LIBYA: Goldman Took Us For 'A Complete Ride'

Lloyd blankfeinREUTERS/ Pascal LauenerGoldman Sachs Chairman and CEO Lloyd Blankfein

The Libyan Investment Authority, a government-managed sovereign wealth fund, is suing Goldman Sachs for $US1 billion and claims that the bank “took them for a complete ride,” according to a report by the Financial Times.

In the lawsuit, LIA claims that Goldman exploited the fund and “encouraged” it to pursue 9 extremely risky and ultimately unsuccessful investments worth over $US1 billion in 2008, according to the FT’s report.

But by 2011, these trades were “worthless.”

The LIA claims that Goldman took advantage of the LIA’s (allegedly) financially illiterate staff in order to make money, and that Goldman seduced its staff with fancy gifts and — for lack of a more politically correct term — bribes.

The LIA claims that they “completely trusted Goldman” and believed that its former head of north Africa, Youssef Kabbaj was “their very close friend.”

Apparently, Kabbaj took the LIA staff members on a “lavish trip to Morocco” that included “heavy drinking and girls.” The trip was expensed entirely on Kabbaj’s Goldman corporate credit card.

And there’s much more where this came from, including “expensive nights out” in London.

There are two sides to every legal battle

Although it’s pretty easy (and trendy) to point fingers at big banks, the whole lawsuit starts to get very messy when you dive deeper into the LIA’s own history.

First, the timing of the trades in question is interesting. Libya was still under the Gaddafi regime in 2008, and the LIA is government managed.

Howard DaviesWikimediaSir Howard Davies.

Additionally, the LIA’s advisory board included Lord Jacob Rothschild, the heir to the famous banking dynasty.

So it appears that there was at least one person involved with the LIA who was not financially illiterate.

Another member on the LIA’s advisory board was Sir Howard Davies, the former director fo the London School of Economics.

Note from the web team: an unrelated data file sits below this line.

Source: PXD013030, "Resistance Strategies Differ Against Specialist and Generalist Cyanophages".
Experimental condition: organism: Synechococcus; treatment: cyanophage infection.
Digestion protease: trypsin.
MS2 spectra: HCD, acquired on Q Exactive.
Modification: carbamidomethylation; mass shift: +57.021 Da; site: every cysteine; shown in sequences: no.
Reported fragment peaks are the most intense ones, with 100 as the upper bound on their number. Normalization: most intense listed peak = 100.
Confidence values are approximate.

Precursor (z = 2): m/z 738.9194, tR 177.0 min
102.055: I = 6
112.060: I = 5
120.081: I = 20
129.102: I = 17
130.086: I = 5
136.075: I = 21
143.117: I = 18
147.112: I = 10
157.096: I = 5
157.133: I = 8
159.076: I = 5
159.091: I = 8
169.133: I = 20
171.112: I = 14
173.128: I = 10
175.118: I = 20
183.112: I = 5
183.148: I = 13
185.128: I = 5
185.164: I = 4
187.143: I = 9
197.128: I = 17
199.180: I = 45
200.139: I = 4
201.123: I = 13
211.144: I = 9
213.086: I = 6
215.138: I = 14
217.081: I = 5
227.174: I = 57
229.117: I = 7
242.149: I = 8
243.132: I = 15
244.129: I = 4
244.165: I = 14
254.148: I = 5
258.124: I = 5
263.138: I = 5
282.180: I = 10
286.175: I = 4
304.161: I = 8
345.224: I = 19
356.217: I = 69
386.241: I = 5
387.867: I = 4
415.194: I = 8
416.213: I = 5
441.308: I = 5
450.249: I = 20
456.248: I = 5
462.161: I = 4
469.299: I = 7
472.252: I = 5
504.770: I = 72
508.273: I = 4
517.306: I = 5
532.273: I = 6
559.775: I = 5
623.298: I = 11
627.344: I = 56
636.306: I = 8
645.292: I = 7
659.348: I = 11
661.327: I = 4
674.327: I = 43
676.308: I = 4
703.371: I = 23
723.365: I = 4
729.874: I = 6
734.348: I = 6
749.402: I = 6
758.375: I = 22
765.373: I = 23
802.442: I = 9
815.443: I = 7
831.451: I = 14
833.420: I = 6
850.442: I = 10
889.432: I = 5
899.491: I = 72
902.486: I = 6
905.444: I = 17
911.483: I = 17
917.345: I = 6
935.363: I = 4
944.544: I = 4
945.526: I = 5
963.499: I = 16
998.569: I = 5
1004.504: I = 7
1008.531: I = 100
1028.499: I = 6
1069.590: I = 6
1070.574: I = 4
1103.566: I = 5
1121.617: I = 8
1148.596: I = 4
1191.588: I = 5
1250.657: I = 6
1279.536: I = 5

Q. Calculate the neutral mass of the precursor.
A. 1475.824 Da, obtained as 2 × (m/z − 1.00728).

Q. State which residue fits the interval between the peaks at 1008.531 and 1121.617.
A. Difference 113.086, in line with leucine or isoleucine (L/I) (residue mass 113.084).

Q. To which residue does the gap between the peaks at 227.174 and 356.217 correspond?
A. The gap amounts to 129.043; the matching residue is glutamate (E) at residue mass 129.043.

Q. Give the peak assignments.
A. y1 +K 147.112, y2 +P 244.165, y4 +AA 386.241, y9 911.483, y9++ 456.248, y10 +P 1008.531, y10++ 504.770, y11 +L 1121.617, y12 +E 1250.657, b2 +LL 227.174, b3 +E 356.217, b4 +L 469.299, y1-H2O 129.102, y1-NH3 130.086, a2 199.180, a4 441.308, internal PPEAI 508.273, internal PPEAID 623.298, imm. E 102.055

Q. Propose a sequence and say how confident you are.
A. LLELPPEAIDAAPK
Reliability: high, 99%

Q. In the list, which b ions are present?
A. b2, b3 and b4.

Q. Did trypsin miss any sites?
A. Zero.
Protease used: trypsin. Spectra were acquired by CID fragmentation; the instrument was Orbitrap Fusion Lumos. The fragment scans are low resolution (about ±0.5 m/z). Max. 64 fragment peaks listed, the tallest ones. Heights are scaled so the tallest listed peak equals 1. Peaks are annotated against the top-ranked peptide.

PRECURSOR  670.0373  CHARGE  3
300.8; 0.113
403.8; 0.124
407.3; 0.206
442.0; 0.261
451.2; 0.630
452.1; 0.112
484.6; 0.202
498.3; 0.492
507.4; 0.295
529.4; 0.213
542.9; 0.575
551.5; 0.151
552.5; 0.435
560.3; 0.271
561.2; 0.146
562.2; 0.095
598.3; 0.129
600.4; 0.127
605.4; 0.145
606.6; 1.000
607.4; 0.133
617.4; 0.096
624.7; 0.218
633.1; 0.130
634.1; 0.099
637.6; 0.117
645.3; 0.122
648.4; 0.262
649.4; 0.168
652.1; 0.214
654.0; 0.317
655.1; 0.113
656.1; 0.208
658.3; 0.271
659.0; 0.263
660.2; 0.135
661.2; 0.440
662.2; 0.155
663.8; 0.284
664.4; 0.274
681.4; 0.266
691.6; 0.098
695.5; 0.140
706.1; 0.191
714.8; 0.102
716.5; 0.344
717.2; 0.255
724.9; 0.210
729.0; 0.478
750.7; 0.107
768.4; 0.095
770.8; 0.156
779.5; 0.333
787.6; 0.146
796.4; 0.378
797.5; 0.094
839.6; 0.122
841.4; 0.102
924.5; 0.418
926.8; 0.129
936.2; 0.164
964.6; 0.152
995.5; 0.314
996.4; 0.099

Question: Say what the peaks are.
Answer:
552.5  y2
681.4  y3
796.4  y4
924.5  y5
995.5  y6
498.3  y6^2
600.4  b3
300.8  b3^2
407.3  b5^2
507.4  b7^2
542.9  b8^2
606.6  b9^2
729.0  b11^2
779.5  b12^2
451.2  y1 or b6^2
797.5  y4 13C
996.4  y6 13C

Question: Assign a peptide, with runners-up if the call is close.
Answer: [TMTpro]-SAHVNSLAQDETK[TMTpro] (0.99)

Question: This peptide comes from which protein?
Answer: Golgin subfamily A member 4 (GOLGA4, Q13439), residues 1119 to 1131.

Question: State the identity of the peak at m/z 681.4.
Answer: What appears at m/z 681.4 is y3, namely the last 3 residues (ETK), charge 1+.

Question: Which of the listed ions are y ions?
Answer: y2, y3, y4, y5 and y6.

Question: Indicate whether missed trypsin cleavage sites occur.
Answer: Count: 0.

And he has a bit of a shady history with the Gaddafi regime.

Back in 2011, Sir Davies resigned from LES when “an independent report found that £1.5m in donations the university accepted may have been the proceeds of bribes paid to the Gaddafi family by companies seeking ‘business favours’ from the regime,” according to the FT.

And remember that “coveted” internship that Goldman dangled in front of the LIA?

“Goldman also admits that there were discussions over whether it could accommodate an internship for Haitem Zarti, the brother of Mustafa Mohamed Zarti who was the LIA’s deputy executive director. Mr Zarti was appointed to the LIA at the suggestion of Colonel Gaddafi’s son Saif Al Islam Gaddafi”, according to the Financial Times.

What Goldman says about the accusations

Goldman admitted “in court documents that it used an internship, training, small gifts, occasional travel and entertainment to cement a “strategic partnership”.

However, the bank denies that they “encouraged” the LIA to take part in those transactions.

And they stated that the financial transactions in question were “relatively straightforward and easy to understand” and that given better market conditions the LIA would have made major gains.

Plus, Goldman says that “key” LIA members “had long careers in international banking”, suggesting that the fund’s staff was not as illiterate as they claim in their suit.

We’ll see how it all shakes out.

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